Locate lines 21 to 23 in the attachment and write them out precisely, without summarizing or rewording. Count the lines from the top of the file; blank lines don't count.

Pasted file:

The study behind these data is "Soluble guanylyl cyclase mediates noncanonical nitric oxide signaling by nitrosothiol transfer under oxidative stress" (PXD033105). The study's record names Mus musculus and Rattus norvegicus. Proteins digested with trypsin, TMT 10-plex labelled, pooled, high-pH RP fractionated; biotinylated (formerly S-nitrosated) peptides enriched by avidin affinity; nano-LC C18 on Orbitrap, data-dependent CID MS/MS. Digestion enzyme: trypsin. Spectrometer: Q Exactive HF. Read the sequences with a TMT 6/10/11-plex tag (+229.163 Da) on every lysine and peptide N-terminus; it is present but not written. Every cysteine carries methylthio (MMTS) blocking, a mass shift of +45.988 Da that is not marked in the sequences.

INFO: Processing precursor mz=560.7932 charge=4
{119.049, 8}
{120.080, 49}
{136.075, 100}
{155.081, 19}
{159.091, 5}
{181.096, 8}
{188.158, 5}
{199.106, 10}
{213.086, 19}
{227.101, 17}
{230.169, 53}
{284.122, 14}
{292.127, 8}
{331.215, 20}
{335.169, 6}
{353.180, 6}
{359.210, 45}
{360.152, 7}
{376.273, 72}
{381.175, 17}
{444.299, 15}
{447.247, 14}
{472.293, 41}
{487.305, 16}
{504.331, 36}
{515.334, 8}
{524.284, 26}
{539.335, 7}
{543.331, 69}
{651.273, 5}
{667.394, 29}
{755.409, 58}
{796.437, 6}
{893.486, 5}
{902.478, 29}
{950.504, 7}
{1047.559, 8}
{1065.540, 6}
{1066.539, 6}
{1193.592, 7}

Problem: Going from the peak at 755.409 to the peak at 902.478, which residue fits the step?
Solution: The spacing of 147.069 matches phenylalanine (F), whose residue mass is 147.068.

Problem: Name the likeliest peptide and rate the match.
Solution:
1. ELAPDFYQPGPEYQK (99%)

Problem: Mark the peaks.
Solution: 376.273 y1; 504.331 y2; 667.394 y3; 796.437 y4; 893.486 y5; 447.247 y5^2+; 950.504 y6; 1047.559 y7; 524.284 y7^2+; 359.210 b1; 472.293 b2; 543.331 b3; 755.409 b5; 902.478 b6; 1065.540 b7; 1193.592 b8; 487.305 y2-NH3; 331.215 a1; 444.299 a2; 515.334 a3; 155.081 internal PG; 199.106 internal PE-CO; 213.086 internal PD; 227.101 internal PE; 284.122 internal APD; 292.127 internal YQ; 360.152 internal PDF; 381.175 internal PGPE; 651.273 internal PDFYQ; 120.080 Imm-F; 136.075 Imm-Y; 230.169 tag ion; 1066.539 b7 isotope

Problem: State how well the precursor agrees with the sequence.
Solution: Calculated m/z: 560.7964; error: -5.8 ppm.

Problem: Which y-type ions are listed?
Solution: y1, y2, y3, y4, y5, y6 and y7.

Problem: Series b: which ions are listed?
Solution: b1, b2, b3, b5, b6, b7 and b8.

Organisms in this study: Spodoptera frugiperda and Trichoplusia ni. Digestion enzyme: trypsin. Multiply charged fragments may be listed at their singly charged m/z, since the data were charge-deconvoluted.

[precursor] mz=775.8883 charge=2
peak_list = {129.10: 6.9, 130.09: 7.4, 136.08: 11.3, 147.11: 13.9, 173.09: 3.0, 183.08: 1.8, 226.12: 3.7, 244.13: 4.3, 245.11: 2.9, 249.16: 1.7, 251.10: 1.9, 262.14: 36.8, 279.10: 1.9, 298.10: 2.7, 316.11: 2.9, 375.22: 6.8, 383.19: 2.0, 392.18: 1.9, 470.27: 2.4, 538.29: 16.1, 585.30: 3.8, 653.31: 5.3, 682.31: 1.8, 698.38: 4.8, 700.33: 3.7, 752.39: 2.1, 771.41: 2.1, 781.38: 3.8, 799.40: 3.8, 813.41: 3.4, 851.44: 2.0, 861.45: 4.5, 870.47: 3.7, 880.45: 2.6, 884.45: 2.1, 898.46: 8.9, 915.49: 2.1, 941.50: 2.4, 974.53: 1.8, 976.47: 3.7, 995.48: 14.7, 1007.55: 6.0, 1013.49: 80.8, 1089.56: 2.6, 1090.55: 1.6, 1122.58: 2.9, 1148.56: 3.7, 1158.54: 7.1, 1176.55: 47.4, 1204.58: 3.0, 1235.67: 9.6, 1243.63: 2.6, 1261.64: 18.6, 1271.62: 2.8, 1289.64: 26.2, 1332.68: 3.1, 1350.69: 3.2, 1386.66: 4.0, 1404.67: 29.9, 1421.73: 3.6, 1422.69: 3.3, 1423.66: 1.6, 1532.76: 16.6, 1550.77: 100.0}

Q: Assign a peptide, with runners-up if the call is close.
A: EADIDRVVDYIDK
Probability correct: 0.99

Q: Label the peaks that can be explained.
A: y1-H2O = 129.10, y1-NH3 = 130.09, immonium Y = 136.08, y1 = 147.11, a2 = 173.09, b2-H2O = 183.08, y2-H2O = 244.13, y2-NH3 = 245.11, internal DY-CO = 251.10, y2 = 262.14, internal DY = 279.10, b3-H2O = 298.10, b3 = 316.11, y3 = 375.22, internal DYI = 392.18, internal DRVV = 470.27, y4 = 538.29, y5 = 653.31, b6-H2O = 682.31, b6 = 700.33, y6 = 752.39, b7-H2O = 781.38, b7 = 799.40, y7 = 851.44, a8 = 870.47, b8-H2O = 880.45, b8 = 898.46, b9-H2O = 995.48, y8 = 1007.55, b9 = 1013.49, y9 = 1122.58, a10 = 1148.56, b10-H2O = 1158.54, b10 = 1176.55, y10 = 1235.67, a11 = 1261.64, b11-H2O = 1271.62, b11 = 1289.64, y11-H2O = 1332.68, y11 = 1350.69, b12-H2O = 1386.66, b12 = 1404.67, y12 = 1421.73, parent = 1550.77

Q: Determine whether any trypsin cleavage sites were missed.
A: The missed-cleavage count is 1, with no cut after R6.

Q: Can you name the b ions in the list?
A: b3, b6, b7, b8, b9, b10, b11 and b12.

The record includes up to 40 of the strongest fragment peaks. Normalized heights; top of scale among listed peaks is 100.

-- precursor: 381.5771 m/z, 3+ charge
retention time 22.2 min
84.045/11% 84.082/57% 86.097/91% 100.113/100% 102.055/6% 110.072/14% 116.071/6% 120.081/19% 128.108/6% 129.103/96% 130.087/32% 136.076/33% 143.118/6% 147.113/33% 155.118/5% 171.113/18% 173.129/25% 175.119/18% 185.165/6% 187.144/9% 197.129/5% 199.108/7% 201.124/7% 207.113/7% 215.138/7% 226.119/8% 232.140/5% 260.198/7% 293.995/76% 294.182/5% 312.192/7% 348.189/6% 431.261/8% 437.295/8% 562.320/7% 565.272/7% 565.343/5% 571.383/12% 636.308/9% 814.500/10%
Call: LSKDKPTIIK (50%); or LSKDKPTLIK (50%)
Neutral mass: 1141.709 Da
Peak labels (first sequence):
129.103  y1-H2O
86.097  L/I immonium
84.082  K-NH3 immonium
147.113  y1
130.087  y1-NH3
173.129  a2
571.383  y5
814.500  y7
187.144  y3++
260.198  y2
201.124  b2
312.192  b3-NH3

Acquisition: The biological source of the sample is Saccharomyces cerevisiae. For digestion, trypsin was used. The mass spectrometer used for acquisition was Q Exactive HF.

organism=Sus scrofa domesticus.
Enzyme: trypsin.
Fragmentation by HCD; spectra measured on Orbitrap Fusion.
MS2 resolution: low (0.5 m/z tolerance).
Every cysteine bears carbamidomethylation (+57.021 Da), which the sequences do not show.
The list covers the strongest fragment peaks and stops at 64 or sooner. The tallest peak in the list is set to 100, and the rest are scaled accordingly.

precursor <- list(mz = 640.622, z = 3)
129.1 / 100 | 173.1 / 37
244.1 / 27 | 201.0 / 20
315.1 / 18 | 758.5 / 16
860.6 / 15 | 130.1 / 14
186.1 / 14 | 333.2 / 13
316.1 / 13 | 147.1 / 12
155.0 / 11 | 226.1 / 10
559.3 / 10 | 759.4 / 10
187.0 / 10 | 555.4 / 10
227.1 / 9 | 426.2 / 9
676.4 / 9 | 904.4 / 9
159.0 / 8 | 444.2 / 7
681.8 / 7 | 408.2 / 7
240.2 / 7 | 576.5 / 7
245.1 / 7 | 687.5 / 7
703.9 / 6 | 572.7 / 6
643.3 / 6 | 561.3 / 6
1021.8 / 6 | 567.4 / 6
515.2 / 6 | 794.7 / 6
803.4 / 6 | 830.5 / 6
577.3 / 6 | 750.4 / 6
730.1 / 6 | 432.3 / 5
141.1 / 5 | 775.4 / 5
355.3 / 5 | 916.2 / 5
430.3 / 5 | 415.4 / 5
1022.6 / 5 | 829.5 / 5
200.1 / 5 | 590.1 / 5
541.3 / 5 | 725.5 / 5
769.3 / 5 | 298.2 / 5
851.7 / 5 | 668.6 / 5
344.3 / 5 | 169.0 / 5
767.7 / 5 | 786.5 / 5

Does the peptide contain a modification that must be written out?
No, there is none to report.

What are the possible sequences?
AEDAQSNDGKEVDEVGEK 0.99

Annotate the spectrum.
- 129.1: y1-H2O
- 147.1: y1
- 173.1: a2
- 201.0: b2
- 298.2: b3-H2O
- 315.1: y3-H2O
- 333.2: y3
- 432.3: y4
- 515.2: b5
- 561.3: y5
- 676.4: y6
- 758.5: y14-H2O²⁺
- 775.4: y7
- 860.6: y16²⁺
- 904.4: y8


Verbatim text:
{376.273, 72}
{381.175, 17}
{444.299, 15}